by Rich Moreland, February 2013
This episode, “It’s a Dangerous Game,” is a dramatic encounter between Adriana and Father Zoltan. There is discontent within the vampire universe. It seems Vlad is making a female vampire’s existence miserable by killing off all of the men. Adriana, in particular, is angry.
She turns to the priest for assistance, at first schmoozing him through praise, then thanking him for protecting “this” clan, as she puts it. Apparently there are others.
Vlad’s patriarchal control of her hometown clan is supremely aggravating for Adriana and the time to act is now.
“I’ve been putting up with these motherfuckers for five hundred years,” she says with palatable annoyance. “It’s my time to take over.” She wants Zoltan involved in this planned vampireland coup.
The scene underlines director John Stagliano’s support for powerful women. Adriana will persuade Zoltan to become a part of the conspiracy she is weaving. She demonstrates her forceful nature by grabbing his throat and pulling him up out of his chair to look her in the eye. She challenges him with, “you always wanted to be a vampire.”
Not to be outdone, he responds by squeezing her breasts, tit for tat if you must.
Of course, with Vald’s intentions revealed, vampirism may not be so attractive now for any man.
Adriana is the take-charge type, a noticeable contrast to the weaker Amira. Yet she achieves it in a manner that does not diminish her male counterpart. She wants to encourage Zoltan, not demean him.
She mentions that the “foolish human” and his “true love,” as Adriana describes Manuel and Amira, are unwitting players in this plan.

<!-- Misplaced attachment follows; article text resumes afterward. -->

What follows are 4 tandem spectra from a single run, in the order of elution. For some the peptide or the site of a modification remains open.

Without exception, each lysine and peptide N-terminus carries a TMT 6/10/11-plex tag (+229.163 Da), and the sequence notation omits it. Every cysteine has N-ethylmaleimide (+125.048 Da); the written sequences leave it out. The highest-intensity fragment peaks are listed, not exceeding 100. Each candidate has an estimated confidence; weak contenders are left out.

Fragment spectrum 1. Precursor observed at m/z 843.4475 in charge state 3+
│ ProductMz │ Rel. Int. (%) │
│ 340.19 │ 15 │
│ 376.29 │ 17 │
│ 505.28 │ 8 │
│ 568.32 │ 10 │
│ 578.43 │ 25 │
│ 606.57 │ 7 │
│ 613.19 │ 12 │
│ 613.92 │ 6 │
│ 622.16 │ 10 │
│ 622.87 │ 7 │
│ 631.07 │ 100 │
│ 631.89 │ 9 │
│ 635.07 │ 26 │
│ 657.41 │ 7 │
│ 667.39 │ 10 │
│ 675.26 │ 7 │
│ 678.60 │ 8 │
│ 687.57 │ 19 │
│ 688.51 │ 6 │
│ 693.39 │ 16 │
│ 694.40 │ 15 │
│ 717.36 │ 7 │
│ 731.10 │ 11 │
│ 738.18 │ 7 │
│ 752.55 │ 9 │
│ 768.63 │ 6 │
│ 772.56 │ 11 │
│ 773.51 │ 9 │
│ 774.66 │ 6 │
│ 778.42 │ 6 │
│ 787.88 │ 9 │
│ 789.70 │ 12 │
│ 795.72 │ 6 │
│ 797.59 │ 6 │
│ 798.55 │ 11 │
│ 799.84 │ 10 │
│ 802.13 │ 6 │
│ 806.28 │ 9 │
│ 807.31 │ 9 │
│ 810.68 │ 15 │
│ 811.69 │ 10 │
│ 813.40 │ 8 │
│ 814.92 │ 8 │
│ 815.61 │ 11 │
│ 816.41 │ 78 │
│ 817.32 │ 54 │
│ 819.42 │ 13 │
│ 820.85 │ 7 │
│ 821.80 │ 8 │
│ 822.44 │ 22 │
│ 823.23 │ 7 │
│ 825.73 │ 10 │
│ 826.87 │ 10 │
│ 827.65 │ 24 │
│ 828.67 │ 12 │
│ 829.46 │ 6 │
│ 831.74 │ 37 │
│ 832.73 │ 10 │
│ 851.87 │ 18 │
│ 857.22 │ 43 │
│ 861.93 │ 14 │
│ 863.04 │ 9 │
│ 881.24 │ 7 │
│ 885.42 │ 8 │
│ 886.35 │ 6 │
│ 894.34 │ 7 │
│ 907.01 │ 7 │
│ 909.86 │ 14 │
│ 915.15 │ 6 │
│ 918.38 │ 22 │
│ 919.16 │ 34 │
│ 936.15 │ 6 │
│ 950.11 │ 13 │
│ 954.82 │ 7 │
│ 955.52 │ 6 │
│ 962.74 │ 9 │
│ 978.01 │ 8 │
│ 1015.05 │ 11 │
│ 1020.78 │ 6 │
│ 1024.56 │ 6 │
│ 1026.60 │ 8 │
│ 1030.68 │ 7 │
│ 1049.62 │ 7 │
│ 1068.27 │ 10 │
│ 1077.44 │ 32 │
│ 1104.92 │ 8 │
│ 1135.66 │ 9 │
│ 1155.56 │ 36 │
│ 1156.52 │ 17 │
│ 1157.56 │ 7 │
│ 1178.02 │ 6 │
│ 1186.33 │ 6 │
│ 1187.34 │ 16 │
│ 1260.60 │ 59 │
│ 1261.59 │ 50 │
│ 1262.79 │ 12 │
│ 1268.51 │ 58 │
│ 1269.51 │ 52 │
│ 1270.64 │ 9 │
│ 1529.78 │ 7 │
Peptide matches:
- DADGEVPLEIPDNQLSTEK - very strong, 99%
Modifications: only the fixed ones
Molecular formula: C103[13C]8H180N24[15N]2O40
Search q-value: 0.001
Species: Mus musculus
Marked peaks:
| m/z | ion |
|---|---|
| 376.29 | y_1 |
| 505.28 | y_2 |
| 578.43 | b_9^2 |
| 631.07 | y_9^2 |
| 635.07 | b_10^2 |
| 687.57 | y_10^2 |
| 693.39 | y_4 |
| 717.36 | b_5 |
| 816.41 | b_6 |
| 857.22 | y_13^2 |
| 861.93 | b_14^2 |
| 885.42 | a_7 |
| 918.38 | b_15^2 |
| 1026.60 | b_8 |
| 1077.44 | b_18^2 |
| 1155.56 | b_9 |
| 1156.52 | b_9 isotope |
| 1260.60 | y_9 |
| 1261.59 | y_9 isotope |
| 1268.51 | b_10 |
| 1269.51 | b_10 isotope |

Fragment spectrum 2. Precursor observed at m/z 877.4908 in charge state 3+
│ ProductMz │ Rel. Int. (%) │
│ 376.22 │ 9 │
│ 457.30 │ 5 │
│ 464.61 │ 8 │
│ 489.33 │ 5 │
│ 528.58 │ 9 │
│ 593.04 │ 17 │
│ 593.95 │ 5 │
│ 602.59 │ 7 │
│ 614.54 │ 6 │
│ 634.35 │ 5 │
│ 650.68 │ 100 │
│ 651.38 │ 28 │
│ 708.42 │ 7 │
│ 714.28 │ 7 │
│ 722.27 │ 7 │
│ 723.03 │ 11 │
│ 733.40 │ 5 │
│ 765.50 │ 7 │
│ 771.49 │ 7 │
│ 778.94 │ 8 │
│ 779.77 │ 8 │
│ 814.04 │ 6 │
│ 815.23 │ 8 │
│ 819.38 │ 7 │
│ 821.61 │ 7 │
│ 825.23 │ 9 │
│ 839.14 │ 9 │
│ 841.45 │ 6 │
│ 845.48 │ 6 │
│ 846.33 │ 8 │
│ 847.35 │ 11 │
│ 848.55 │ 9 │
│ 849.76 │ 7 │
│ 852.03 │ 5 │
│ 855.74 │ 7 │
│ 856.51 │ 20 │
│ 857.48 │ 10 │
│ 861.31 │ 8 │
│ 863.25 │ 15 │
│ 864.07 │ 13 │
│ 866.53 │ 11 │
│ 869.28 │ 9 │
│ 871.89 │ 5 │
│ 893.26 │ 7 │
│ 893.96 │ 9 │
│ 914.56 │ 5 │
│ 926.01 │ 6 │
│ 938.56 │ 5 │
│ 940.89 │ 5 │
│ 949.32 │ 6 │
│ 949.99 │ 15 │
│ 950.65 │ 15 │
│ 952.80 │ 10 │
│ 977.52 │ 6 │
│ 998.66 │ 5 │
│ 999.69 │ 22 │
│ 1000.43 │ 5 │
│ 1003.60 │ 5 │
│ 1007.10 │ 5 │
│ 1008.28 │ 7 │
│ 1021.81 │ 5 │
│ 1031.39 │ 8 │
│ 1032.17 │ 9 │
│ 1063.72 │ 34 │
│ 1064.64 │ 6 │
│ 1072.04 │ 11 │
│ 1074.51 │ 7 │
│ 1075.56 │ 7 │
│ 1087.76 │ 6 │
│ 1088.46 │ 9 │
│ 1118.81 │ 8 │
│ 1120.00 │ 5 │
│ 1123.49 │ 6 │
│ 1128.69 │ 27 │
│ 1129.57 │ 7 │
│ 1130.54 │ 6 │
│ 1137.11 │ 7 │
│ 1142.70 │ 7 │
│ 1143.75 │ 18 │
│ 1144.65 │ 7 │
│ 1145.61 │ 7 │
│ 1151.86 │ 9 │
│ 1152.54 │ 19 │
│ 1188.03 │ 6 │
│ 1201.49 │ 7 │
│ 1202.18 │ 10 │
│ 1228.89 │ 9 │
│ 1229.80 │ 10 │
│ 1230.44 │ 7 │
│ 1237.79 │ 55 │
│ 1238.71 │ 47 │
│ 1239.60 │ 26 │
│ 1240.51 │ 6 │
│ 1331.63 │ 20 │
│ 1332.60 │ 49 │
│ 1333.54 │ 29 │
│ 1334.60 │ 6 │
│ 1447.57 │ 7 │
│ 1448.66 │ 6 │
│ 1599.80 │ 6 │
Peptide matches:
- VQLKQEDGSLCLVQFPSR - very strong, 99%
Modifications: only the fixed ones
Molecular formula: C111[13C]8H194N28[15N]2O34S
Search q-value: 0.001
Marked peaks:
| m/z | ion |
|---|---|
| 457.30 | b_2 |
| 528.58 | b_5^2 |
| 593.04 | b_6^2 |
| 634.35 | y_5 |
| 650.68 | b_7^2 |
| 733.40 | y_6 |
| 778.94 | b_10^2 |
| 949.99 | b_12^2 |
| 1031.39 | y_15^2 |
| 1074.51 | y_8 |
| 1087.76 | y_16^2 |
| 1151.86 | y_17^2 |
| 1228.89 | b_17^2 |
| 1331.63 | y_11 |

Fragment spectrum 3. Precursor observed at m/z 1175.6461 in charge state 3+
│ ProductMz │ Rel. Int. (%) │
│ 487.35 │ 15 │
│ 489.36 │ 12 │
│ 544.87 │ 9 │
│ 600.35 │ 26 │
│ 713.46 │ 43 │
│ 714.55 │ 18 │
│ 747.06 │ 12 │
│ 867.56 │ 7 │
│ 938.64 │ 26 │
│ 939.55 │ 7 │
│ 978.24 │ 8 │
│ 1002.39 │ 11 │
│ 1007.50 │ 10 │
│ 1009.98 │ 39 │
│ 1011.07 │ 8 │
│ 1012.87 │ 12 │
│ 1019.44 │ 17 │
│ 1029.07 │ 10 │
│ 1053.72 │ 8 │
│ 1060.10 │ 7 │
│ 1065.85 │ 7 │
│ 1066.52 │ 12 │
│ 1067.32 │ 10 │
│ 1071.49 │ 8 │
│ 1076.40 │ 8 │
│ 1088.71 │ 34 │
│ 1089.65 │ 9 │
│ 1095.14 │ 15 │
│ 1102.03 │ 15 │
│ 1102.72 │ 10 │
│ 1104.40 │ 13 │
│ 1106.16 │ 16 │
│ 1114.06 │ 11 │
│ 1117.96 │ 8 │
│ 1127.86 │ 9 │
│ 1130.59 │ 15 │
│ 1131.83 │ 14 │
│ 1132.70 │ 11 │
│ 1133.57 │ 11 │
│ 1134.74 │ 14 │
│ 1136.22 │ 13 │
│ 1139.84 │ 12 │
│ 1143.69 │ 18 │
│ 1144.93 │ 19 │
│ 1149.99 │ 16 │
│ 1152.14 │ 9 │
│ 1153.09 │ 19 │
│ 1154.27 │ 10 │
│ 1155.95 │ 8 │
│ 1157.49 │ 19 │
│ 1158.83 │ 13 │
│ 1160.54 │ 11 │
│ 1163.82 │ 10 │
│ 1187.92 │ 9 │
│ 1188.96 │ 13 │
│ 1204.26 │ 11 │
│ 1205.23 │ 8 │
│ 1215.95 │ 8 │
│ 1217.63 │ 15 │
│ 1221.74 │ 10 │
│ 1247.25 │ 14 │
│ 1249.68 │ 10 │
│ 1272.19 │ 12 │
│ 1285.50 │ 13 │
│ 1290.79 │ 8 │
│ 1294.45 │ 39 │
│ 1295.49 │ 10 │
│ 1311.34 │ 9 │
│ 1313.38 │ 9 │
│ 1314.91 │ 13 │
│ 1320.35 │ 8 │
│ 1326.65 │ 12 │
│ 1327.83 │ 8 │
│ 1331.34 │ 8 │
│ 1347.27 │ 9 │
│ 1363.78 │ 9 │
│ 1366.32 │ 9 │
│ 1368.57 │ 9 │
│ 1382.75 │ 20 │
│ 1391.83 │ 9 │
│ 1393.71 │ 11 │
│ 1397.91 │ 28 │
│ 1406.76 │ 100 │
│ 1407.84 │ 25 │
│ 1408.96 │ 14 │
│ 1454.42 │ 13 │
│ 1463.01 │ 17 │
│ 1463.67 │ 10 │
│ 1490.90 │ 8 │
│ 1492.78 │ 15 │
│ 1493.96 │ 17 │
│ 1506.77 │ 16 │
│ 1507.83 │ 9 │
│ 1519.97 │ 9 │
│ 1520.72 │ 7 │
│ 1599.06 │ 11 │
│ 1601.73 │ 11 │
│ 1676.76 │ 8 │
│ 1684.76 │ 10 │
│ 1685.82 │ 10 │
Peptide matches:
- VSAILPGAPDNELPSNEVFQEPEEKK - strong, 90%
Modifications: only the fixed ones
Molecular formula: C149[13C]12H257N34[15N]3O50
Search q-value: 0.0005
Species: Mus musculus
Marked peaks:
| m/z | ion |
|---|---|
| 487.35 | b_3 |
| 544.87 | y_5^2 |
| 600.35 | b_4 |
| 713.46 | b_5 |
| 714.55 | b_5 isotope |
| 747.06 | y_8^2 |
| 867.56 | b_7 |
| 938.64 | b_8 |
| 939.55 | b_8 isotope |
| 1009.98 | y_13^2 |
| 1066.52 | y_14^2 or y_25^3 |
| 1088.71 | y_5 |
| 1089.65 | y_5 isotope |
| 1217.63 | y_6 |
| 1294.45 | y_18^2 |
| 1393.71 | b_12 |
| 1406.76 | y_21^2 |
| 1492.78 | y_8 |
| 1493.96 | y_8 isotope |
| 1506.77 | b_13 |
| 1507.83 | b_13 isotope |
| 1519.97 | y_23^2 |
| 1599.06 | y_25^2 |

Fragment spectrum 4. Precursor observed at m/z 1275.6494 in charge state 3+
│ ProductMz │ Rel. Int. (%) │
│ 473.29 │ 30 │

“With your help, no more Vlad,” she tells the priest.
“I know it’s dangerous,” he says.
Adriana counters with a devilish smile. “When have you ever been afraid of danger? You’ve been playing with vampires.”
The sex in this episode is different from the others so far. There is no visual background to lend meaning or drama to its purpose. Adriana and Zoltan are in a darkened room. A limited amount of light defines their bodies specifically for the camera in a way that keeps the atmosphere menacingly spooky.
John Stagliano’s presentation of explicit sex is always embraced with sound, slurping and guttural moans predominant, especially in oral scenes. Filmed sex has not been silent since the early stag film days. When videotape broke onto the scene, the audio was little more than cheesy music and faked voiceover moans looped repeatedly as the shoot progressed. A Stagliano film is a far cry from that production paradigm. In this scene, the music highlights percussion instruments that give it a tribal or primitive flavor. At one point, the background drumming falls into the rhythm of Zoltan’s thrusting into Adriana, and from there dictates the pace of the action. There is a barbaric feel that is devilish and savage, something that would fascinate an anthropologist like Manuel Batiste.
A final note on the sex presented here. The physical pleasure between Zoltan and Adriana is equalized, unlike the priest’s earlier scene with the park hooker and later with Amira in front of the Victory Column. He was the patriarch in those encounters. Not so with Adriana because this sexual interlude reflects her status within the vampire community.
Adriana’s character recalls the ancient Hebrew Lilith, Adam’s first wife, who was abandoned because she insisted on equality. She demanded to be on top in history’s first cowgirl. Exiled, Lilith becomes vampire like, the succubus, haunting men at night and seeking the flesh of babies through the ages.
Lilith’s grip on the body of men is everlasting and she is punished, relegated to become the pornographic.
Condemnation, however, does not cause the flesh to turn from its desires.
“Do you worship the vampire body?” Adriana asks Zoltan, speaking with Lilith’s voice. “Are you ready to become a vampire?”
The Church’s mighty task to erase Lilith in favor of a much more docile view of womanhood is never ending. The proof is in the fascination with this tale of vampire sex?